Schilling may be out for rest of postseason

Red Sox hold out hope

ankle injury to require surgery after season

ALCS notebook


October 14, 2004|By Joe Christensen | Joe Christensen,SUN STAFF

NEW YORK - An ankle injury could prevent Curt Schilling from throwing another pitch this postseason, the Boston Red Sox announced yesterday, one day after Schilling was shelled in Game 1 of the American League Championship Series.

A tendon in Schilling's right ankle has torn away from the sheath that holds it in place, and the Red Sox were unsuccessful, they said, in their attempt to construct a brace for Game 1 that would hold that tendon in place.

So Schilling's loose tendon was shifting from the front of his ankle to the back of his ankle on Tuesday night, as he gave up six runs in three innings in a 10-7 loss to the New York Yankees.

The Red Sox went back to the drawing board yesterday, looking for ways to keep that tendon in place, in hopes that Schilling can make his scheduled Game 5 start on Sunday.

"If we can get Curt to the point where he can have normal mechanics - and that's our goal - then he'll be out there," said Red Sox general manager Theo Epstein. "But we won't compromise the team by sending out a Curt Schilling who won't be effective, and we won't sacrifice Curt's long-term health, either."

Red Sox team physician Dr. William Morgan said Schilling's ankle will require surgery after the season, either way, and with a three-month recovery time, he would be ready to pitch in spring training.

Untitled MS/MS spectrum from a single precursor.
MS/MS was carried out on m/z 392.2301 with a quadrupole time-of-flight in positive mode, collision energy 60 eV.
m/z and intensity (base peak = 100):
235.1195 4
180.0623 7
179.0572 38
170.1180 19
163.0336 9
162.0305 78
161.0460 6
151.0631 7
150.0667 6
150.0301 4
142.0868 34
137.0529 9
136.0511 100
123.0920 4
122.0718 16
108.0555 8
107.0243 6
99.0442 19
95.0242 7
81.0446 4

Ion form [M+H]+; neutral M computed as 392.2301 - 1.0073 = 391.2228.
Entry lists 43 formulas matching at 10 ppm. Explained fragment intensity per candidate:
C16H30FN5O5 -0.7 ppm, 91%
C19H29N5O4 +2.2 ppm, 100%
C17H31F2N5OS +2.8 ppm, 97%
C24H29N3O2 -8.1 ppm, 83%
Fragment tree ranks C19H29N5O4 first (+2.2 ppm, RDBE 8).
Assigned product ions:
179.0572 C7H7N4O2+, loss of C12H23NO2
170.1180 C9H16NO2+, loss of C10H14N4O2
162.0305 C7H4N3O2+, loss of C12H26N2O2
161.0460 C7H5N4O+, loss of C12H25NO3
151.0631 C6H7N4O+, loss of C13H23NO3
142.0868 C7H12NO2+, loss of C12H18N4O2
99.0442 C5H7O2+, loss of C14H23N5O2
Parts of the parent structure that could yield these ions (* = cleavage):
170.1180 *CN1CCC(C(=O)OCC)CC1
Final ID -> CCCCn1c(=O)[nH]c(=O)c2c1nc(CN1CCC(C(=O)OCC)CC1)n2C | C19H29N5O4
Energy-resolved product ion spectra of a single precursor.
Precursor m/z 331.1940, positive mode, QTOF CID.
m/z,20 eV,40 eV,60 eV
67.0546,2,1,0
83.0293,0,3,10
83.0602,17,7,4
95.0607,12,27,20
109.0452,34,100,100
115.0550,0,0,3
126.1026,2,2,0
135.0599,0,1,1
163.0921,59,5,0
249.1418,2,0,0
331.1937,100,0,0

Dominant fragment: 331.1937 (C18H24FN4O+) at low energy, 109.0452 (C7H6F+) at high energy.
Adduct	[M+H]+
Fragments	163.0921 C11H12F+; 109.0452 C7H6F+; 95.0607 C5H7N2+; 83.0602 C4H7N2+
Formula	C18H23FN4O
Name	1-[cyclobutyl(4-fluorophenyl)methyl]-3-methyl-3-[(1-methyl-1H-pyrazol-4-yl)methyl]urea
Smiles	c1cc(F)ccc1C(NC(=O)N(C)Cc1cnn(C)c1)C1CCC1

Morgan said there is no danger of Schilling making the ankle worse by pitching on it, but Epstein mentioned the concern that Schilling could hurt his pitching arm if the mechanics of his motion aren't sound.

Red Sox manager Terry Francona declined to say who would take Schilling's place if he can't pitch, but it's assumed he'll turn to Derek Lowe. For now, Boston is scheduled to use Bronson Arroyo in Game 3 and Tim Wakefield in Game 4.

"If we have to make adjustments along the way, we won't be the first team to have to do that," Francona said. "I think we're in good shape to be able to make adjustments."

Schilling first tweaked the ankle against the Orioles on Sept. 21. The Red Sox diagnosed him with tendinitis, but he aggravated the injury in his Game 1 victory over the Anaheim Angels in the AL Division Series.

A normal patient with the same injury would probably be immobilized in a cast, Morgan said. But for Schilling, the Red Sox tried constructing a brace and taping technique to hold the tendon in its original place on the back of the ankle.

Schilling tried it in a bullpen session Sunday, and it worked fine. But in Game 1, he began experiencing problems. To numb the pain, he also received a shot of an anesthetic called marcaine.

"Under game conditions," Epstein said, "when you're giving 100 percent, the tendon began to sublux, and Curt's delivery was altered, and that's why he was ineffective, and that's why we got him out of the game."

The Red Sox plan to alter the brace and taping technique to hold the tendon on the front of the ankle.

"We are relatively optimistic," Morgan said. "The problem was that [the tendon] is snapping back and forth from the groove. We have already failed to keep it where it is, so we are going to attempt to keep it where it will be fine."

Around the horn

The Yankees have yet to name their Game 4 starter, but manager Joe Torre is still leaning toward Orlando Hernandez, who is questionable because of a tired right shoulder. ... Game 1 of the ALCS drew a 10 national rating and 16 share (15 million viewers), making it the highest-rated, nine-inning LCS game since Game 1 of the 2000 NLCS between the New York Mets and Atlanta Braves, according to Nielsen Media Research.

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